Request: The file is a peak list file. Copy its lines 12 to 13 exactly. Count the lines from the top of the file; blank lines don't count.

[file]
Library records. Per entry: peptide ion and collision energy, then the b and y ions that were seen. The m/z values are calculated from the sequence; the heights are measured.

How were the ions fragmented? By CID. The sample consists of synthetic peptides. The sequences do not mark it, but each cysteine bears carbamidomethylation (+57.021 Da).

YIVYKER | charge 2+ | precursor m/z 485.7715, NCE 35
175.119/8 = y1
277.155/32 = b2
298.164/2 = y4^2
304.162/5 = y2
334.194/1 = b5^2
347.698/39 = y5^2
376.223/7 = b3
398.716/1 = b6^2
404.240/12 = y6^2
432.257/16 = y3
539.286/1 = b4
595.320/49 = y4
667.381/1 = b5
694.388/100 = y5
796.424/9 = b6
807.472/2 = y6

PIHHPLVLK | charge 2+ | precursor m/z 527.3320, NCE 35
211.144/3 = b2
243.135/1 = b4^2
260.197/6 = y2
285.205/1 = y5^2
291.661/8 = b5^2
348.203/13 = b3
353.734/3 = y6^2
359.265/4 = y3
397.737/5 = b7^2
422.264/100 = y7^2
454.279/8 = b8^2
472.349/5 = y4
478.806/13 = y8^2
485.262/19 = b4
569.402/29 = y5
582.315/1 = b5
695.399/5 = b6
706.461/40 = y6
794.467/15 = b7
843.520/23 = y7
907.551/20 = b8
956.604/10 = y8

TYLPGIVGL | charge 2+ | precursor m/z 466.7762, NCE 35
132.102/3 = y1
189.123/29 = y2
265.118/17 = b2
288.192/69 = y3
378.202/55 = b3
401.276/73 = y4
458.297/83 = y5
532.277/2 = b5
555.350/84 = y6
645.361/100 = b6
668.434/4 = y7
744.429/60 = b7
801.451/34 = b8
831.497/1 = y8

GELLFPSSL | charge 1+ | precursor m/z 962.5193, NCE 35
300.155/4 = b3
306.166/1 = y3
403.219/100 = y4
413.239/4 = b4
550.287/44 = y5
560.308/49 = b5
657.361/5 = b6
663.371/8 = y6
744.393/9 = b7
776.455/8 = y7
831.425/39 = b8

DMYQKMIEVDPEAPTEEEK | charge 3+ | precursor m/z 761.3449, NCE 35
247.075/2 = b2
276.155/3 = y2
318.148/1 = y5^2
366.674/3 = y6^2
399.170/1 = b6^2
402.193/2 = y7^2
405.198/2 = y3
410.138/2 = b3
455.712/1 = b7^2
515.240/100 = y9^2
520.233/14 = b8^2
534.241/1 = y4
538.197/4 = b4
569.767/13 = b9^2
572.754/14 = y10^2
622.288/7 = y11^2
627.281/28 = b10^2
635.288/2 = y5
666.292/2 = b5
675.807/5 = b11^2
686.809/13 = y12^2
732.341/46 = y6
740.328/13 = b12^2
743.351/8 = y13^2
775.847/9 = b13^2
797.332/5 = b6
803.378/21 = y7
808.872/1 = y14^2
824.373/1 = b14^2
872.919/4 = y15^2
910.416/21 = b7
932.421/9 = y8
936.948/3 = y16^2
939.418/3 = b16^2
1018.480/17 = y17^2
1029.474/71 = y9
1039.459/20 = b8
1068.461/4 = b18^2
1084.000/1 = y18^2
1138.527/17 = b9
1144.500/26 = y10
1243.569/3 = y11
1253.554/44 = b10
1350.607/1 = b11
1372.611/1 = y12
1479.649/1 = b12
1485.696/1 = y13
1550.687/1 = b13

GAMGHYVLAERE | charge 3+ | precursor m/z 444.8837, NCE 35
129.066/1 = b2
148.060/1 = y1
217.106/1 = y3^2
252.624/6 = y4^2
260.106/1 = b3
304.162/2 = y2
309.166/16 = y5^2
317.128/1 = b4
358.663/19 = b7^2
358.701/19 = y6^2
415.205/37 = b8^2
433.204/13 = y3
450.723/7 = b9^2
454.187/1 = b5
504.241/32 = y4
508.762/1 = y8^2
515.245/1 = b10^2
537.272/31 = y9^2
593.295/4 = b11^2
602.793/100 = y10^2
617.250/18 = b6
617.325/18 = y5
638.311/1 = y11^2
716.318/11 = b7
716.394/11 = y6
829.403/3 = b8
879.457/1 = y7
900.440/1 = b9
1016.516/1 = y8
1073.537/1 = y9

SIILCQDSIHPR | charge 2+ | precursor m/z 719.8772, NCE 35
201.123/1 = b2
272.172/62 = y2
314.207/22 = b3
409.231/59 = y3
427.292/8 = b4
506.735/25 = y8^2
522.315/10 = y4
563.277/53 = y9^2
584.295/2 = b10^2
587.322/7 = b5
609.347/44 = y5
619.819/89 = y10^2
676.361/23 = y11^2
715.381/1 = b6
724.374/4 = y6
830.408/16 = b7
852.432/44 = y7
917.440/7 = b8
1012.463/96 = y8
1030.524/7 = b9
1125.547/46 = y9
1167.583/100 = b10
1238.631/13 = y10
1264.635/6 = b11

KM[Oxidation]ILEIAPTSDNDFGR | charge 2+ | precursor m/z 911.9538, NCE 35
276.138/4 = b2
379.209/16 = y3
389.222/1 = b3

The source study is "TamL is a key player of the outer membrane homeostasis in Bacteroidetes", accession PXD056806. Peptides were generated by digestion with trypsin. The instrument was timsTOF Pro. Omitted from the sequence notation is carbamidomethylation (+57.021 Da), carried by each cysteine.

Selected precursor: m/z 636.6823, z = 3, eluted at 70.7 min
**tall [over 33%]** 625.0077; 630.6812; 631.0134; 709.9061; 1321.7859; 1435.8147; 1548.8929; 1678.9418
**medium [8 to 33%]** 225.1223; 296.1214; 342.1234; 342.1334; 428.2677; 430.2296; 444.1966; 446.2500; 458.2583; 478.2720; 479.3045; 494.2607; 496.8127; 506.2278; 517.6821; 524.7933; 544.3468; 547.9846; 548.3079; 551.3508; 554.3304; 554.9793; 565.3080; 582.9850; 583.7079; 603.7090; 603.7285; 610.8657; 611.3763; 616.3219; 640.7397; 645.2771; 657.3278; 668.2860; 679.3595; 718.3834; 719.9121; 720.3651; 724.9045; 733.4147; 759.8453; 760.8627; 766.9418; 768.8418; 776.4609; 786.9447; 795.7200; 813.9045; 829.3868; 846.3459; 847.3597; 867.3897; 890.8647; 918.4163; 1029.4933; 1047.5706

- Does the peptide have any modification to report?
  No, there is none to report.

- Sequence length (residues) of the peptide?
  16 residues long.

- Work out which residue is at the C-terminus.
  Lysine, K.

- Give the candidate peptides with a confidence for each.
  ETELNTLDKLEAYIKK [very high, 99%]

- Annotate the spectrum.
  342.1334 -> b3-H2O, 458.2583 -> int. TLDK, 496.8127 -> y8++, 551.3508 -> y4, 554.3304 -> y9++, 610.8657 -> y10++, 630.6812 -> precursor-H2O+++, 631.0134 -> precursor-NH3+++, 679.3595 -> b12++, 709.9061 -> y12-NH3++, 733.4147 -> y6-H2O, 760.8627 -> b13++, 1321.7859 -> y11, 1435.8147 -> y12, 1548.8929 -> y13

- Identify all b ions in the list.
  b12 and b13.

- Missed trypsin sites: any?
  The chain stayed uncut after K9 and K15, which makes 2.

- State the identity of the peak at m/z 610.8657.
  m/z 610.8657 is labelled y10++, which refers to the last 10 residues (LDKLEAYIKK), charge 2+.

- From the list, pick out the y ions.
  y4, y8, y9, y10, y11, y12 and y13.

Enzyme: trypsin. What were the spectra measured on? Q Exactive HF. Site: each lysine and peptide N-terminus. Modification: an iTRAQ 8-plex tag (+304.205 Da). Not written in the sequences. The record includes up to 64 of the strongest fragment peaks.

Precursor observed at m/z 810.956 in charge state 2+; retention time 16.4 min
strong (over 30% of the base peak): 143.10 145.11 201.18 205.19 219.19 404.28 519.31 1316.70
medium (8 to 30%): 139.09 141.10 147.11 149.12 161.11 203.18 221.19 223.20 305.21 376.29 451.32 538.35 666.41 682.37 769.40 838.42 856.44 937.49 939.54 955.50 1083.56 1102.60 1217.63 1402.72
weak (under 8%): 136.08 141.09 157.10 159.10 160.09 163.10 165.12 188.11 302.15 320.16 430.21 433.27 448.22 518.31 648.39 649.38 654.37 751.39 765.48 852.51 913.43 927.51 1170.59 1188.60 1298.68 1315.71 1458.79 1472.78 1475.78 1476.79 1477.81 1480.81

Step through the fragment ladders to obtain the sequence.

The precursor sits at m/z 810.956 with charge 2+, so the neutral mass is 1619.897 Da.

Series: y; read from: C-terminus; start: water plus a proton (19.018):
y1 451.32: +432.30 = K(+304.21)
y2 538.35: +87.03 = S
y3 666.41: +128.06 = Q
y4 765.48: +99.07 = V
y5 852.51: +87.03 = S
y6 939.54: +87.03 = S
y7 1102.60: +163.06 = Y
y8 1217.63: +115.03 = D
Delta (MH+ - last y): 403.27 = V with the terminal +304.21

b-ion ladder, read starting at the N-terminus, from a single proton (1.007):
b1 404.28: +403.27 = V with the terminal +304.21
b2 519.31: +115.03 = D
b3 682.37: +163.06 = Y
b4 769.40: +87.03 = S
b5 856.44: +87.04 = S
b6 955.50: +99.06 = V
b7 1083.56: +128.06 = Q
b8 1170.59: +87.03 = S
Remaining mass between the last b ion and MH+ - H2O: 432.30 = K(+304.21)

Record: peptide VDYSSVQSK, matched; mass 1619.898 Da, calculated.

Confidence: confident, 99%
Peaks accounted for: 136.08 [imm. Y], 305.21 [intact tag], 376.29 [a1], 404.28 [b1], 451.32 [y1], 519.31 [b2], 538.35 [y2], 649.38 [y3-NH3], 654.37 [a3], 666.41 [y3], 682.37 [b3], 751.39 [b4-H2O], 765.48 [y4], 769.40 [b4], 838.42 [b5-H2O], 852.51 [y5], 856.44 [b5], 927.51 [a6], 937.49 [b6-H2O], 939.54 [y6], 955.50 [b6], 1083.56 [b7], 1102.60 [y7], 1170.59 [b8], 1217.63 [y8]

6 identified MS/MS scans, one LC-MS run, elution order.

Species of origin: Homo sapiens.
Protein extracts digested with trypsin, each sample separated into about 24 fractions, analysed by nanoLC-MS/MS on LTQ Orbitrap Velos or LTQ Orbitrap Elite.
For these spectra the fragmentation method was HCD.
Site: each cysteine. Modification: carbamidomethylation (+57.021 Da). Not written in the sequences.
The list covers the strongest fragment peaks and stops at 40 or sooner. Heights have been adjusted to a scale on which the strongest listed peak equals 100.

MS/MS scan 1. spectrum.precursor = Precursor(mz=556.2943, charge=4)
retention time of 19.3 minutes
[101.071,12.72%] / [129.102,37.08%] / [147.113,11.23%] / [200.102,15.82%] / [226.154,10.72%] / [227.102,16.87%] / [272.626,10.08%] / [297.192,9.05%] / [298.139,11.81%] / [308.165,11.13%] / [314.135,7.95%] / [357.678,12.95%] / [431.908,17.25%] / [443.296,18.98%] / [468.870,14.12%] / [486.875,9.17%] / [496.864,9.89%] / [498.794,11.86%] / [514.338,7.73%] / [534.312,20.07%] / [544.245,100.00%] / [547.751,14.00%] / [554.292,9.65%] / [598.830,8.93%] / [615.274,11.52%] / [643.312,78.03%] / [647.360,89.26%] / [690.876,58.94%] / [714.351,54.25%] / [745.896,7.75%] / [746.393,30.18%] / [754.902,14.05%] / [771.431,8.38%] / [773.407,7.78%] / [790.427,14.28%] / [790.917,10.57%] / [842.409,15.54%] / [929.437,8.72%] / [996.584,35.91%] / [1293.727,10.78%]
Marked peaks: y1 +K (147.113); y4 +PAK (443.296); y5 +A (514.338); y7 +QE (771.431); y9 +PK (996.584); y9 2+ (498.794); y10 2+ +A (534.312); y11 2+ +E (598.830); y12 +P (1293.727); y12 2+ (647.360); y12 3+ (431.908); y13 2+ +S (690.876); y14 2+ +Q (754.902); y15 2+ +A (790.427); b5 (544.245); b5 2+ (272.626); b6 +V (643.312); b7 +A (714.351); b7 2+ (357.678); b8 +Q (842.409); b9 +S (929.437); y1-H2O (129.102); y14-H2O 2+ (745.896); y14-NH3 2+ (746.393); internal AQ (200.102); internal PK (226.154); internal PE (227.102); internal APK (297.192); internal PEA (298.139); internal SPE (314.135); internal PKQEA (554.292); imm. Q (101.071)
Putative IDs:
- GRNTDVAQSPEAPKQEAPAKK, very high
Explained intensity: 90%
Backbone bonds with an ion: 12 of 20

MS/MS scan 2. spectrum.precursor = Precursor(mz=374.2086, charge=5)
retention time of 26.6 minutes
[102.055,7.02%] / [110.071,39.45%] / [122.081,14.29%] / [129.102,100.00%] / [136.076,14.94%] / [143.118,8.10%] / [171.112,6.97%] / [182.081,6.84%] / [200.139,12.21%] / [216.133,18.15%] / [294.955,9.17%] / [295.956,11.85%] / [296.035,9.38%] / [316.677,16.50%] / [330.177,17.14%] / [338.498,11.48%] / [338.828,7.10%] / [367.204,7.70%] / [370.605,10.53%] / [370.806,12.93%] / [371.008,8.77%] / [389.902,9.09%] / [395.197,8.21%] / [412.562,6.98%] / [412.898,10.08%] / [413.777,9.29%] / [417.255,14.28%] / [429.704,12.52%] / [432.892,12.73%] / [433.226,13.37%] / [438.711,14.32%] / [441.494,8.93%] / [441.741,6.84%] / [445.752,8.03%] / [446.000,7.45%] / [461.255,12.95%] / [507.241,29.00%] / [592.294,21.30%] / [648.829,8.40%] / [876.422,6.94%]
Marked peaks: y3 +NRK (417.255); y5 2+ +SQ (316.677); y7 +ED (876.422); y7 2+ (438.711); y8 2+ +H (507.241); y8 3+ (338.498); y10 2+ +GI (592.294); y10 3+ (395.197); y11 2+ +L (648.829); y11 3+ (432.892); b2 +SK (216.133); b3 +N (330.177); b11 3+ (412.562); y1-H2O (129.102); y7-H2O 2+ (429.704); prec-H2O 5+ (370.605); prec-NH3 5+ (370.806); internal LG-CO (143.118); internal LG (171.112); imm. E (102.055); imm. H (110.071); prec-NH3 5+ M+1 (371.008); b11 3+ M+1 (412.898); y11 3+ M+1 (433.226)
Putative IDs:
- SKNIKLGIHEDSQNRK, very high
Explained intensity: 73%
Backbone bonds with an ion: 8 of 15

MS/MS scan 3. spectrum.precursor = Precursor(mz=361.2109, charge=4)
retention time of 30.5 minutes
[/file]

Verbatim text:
404.240/12 = y6^2
432.257/16 = y3